According to a study published in Cuba, after “a moment of profound reform towards decriminalization and the reversal of the intervention of Criminal Law in the late 1980s, the trend has been towards criminalization and aggravation of sentences.”11
The new Draft of the Criminal Code contains aspects that reinforce this very negative trend: the sentence for sedition raises the punishable minimum to three years, and increases the maximum to 30 years, or life imprisonment, and maintains the death penalty, a growing rarity in the world.12
The least indicated route to the immediate future of the Cuban crisis is the combination of chronic food shortages, lack of housing, salary and decent retirement, increased poverty, inequality and privileges, with repression and authoritarianism. The democratic defense of public order is not the defense of the principle of State authority, but of the social exercise of the reciprocal rights of freedom and justice.
During N27, filmmaker Fernando Pérez assured that “the new language that Cuban culture needs” was heard there. His phrase could be expanded: the interdependence of rights, and their exercise, is the new language that the Cuban nation needs.
1 Within the independence camp, the actions against the Republic in arms were also called sedition, such as Lagunas de Varona (1875) and Santa Rita (1877).
2 La Discusión, September 27, 1899.
3 The indictment later changed that crime to “conspiracy to rebellion.” Rodriguez, Rolando (2010). La conspiración de los iguales. La protesta de los Independientes de Color en 1912. Havana: Imagen Contemporánea, p. 138
4 Helg, Aline (2000). Lo que nos corresponde. La lucha de los negros y mulatos por la igualdad en Cuba (1886-1912). Havana: Imagen Contemporánea, p. 293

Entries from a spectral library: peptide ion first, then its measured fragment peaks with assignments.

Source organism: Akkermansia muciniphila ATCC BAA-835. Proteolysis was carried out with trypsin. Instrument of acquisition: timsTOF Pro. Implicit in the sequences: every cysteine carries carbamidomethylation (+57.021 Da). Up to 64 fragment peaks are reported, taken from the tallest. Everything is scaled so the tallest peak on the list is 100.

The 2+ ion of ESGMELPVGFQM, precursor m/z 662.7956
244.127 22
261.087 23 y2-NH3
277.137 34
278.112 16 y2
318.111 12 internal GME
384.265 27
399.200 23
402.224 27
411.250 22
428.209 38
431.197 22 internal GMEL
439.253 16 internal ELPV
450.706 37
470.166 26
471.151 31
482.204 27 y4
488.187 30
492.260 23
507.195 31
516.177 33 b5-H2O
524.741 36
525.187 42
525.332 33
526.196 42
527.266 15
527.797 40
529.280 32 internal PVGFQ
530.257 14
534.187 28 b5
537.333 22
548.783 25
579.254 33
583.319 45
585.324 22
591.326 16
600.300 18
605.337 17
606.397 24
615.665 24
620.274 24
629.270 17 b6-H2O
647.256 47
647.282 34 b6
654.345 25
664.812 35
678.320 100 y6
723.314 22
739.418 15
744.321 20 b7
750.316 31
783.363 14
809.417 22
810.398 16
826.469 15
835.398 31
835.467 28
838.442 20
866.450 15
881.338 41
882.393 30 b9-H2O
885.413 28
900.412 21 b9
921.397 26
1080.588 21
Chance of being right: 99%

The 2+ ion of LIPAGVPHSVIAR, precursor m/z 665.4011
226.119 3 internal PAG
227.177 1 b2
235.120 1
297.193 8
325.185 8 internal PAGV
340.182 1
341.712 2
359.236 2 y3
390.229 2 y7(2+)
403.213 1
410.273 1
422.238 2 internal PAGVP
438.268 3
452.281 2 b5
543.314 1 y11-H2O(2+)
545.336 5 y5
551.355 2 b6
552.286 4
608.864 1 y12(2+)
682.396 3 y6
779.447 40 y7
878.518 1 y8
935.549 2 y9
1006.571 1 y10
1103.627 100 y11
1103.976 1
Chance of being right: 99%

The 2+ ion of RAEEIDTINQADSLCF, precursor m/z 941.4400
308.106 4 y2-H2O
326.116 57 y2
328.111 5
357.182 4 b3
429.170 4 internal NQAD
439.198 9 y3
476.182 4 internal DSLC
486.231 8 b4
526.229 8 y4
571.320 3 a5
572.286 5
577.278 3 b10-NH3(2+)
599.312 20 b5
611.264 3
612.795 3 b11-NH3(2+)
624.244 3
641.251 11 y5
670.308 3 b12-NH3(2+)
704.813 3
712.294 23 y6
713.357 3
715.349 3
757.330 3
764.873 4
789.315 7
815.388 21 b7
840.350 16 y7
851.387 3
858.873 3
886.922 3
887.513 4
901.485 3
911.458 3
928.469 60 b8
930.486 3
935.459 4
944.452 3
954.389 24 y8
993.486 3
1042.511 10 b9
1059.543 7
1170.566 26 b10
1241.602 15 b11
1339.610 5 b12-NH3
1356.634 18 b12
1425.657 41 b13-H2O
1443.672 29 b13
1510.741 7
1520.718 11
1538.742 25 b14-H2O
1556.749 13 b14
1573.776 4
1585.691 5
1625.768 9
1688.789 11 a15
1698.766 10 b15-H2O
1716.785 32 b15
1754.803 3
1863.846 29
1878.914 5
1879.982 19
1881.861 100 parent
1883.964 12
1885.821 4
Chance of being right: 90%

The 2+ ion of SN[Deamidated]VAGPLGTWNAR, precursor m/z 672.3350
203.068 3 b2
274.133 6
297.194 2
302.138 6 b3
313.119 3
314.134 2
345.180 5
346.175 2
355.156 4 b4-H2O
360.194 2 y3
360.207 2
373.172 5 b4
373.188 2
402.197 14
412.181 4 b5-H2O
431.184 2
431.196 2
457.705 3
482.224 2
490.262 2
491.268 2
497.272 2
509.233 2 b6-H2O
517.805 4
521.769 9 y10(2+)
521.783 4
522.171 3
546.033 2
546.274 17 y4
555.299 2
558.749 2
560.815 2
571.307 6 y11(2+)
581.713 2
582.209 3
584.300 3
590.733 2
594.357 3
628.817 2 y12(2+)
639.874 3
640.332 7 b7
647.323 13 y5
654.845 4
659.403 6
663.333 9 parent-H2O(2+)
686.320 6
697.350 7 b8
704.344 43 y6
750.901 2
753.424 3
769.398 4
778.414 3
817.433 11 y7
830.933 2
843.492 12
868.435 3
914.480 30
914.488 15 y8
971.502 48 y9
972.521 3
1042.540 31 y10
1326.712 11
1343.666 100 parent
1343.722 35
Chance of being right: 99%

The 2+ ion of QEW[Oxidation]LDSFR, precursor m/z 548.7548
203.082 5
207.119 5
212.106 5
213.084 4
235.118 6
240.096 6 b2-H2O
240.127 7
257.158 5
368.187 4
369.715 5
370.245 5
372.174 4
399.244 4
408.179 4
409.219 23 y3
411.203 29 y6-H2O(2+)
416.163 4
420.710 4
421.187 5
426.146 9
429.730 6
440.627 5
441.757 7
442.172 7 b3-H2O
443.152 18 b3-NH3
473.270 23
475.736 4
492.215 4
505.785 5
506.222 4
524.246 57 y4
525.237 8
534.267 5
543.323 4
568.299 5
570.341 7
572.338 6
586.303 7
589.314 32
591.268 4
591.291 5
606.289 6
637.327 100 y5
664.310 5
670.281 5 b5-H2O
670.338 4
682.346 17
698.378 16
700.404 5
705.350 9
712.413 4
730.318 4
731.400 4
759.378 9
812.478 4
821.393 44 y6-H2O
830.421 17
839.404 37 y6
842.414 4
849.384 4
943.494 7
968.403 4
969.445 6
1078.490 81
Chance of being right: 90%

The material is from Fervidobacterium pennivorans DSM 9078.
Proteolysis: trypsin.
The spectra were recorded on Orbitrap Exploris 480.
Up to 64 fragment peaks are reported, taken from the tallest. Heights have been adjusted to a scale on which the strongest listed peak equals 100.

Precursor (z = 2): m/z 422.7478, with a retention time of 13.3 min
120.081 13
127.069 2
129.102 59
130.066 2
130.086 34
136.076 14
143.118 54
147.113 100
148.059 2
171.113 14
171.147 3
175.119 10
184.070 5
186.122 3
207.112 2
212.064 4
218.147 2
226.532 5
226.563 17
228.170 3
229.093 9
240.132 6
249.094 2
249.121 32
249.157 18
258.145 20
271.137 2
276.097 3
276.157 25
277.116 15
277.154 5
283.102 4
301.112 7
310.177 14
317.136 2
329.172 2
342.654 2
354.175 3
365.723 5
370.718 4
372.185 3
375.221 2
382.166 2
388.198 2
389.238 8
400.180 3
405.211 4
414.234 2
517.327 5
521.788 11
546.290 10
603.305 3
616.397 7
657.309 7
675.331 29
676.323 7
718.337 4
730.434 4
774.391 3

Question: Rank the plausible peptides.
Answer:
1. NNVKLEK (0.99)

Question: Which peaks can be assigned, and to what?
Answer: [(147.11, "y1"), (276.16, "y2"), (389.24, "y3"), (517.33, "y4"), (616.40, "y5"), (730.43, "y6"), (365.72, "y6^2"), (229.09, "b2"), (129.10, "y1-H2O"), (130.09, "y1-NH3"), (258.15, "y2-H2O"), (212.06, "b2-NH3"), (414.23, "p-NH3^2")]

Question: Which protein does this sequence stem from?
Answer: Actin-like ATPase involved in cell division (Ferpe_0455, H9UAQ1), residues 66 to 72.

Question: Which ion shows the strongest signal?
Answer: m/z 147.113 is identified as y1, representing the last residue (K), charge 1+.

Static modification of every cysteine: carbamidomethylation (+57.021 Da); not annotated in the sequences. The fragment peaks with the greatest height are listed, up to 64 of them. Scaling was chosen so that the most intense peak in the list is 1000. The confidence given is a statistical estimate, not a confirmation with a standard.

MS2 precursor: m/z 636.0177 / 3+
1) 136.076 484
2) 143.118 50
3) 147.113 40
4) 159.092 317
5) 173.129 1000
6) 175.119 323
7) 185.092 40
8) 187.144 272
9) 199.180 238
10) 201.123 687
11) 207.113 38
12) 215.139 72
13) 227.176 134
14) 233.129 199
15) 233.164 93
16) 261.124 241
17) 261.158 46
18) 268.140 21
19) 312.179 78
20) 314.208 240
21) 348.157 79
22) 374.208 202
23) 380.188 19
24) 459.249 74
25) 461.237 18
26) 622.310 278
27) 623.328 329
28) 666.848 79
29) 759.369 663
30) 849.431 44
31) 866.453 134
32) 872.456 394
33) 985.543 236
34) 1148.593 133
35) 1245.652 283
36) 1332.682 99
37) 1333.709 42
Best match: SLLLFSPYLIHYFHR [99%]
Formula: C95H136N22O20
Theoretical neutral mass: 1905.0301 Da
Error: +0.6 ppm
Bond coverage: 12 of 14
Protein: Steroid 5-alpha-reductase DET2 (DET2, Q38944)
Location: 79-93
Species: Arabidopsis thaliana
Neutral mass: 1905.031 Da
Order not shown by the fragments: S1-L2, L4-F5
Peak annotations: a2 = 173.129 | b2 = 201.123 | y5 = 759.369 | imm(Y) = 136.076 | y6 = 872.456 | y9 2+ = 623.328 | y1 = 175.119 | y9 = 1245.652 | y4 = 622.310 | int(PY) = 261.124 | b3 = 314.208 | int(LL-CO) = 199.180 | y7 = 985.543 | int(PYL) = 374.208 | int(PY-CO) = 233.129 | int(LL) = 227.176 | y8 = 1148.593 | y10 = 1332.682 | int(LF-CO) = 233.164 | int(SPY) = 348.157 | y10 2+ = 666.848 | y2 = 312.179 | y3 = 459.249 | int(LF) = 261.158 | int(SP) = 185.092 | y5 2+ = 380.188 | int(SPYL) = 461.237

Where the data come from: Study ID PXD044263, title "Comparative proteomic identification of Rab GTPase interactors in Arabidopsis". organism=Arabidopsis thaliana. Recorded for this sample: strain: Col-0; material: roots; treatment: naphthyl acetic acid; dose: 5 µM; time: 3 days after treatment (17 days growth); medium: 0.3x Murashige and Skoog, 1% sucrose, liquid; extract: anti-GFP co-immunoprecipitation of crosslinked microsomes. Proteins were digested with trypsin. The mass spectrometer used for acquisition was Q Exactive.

5 These data appear in an ongoing investigation by Amalia Pérez Martín. She generously shared this data with me, for which I thank her.
6 I consulted from 1972 to 2011.
7 There is nothing to celebrate in the actions of the Chilean State during those days, responsible for more than 30 deaths, thousands of injuries and detainees, and violations of rights, including many violations of due process.
8 Inventario, an unofficial data journalism website, constructed a map of the protests.
9 “Las Tendencias del Derecho Penal moderno. Breve acercamiento a la legislación penal cubana,” (2017) in Reflexiones desde la toga. La justicia penal en Cuba. (María Caridad Bertot Yero Coordinator), ONBC Editions. ISBN: 978-959-7234-63-0.
10 Here are some examples. To describe as sedition, in Spain reference is not made to political objectives, but rather to prevent specific state functions. In Ecuador, military or police officers are sanctioned. In Panama, whoever “uses the armed forces or usurps their powers, takes command of the troops, plazas, public security posts,…” In Mexico, those who “resist or attack the authority to prevent the free exercise of their functions.”
11 “Las Tendencias del Derecho Penal moderno. Breve acercamiento a la legislación penal cubana,” Ob. Cit.
12 After three sentences carried out in 2003, there is a moratorium on capital punishment in Cuba. That was the last time the death penalty was applied in Latin America.